Session 1: Supporting children’s safety on the internet

Online safety

abc4all (2010) Online Safety and Avoiding Dangers on the Internet Image [online]. Available from: [Accessed 14th October 2012].

Internet safety was explored in the first year of my course and re-visited this year. I believe that this is a vital aspect of ICT to cover in schools and one that parents, teachers and children must be aware of. This blog post builds on what I have learnt about supporting children’s safety on the internet during my course in University and on placements. Some of the ideas in this blog post were discussed in my ICT e-portfolio for Year 1; however rapid changes in the use of ICT in schools and new research has meant that these are supplemented by many new ideas.

Whilst this blog post focuses on children’s internet safety, teachers also need to be vigilant about their own use of the internet. Gareth’s blog provides some good reminders for teachers regarding the use of images in the classroom.

One of the most striking things about the internet is how quickly it has grown since its conception in the 1960s, with it now having a huge impact on everyday life (Duffty, 2006; Elston, 2007). 91% of children aged between 5 and 15 years of age now live in a household with internet access, this has increased from 87% in 2012 (Ofcom, 2011, p.2). The internet can be used to do many creative and amazing things, examples of which I will explore in future blog posts. However, the internet has a darker side, which this blog post is going to focus on.

Firstly, it is important to stress that many pupils understand the risks associated with using the internet and know how to protect themselves online (Green and Hannon, 2007; Ofsted, 2009). However, more recent research has suggested that the safeguards of the ‘real’ world are not always considered online (UKCCIS, 2012). At school sophisticated internet filters are used to protect children online; however these should be seen as a last line of defence because many homes will not have access to such technology.

As such, as teachers we need to build on children’s understanding of internet safety to ensure that they know how to protect themselves online. This can be done by actively teaching e-safety in schools, which research by Becta (2007) suggests helps to effectively reduce possible dangers associated with the internet. I have seen the following video from the ThinkUKnow campaign being used effectively in a Key Stage 2 class.

The class watched the video in small chunks, with the teacher pausing it to ask the children to respond to the questions posed by the video’s narrator. This discussion helped the children to reflect on their experiences of using the internet and how to keep safe online.

Duffty (2006) states that active teaching can be supported by providing children useful websites to learn more about internet safety. Helen has brought together a great collection of links on about online safety. These stimulating resources could be used to support the teaching of internet safety. Furthermore, sites such as sqworl could be used across the curriculum, with teachers placing appropriate resources on the site for children to access in lessons or at home.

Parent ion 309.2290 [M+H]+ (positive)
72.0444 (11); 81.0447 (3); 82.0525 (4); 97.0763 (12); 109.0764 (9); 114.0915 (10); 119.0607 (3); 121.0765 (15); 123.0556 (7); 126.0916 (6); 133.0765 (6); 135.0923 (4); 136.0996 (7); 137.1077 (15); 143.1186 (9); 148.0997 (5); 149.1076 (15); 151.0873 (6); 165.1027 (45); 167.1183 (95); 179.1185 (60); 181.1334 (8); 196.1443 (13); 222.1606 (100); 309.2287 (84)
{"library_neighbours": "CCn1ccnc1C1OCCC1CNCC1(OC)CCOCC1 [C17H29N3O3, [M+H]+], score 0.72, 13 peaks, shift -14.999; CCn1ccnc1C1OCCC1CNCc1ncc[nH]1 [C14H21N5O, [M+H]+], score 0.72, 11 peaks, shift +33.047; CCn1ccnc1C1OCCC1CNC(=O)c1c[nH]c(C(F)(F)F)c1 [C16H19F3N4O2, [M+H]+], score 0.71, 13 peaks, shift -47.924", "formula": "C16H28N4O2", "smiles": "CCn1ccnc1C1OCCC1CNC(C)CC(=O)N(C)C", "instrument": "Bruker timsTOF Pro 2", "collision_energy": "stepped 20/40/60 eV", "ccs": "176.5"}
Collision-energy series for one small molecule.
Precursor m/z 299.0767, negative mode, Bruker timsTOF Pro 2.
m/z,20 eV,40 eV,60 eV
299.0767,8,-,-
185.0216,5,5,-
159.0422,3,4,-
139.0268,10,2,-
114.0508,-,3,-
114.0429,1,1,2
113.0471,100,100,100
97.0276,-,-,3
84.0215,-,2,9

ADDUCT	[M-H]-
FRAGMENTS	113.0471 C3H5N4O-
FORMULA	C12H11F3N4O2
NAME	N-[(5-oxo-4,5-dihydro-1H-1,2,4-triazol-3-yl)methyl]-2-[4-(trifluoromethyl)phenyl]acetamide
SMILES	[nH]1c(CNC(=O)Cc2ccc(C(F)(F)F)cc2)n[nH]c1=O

The use of such bookmarking sites can be supported by introducing search engines specifically designed for children, such as Yahoo Kids or Ask Kids. These search engines could be used in school to familiarise children with them and this would encourage their use at home. This is support by research by Ofcom (2011, p.4) which suggests that 68% of 8 – 11 year old internet users say that most weeks ‘they only visit websites they have visited before’.

Alongside direct teaching, a school-wide acceptable use policy for the internet should be developed, which refers to its use in teaching and learning (Duffty, 2006). Specific areas in the policy could include the procedure for dealing with cyber bullying and how information literacy is taught in the school. Parents, children and teachers would need to be aware of the policy, including any amendments made due to changing uses of the internet. Discussions between these different parties would help to ensure that children are kept safe online.

In conclusion, a few, quite simple, precautions can be taken to help avoid the pitfalls of the internet. This allows for its benefits to be fully utilised in the classroom, which is for the benefit of everyone involved.

Internet safety poster – an example:

An example of an Internet Safety Poster adapted from Elston, C. (2007) Using ICT in the Primary School. London: Paul Chapman Publishing.


Online references have been hyperlinked throughout the blog post. However, as links can change, the full references for online resources are given below, alongside paper-based references.

Becta (2007) Harnessing Technology Review 2007: Progress and impact of technology in education. Coventry: Becta. Available from: [Accessed 14th October 2012].

Duffty, J. (2006) Primary ICT: Extending Knowledge in Practice. Exeter: Learning Matters.

Elston, C. (2007) Using ICT in the primary school. London: Paul Chapman Publishing.

Green, H. and Hannon, C. (2007) Their Space: Education for a digital generation. London: Demos. Available from: [Accessed 14th October 2012].

Ofcom (2011) Children and parents: media use and attitudes report. London: Ofcom. Available from: [Accessed 14th October 2012].

Ofsted (2009) The importance of ICT. London: Ofsted. Available from: [Accessed 14th October 2012].

UKCCIS (2012) Advice on child internet safety 1.0: Universal guidelines for providers. Available from: [Accessed 14th October 2012].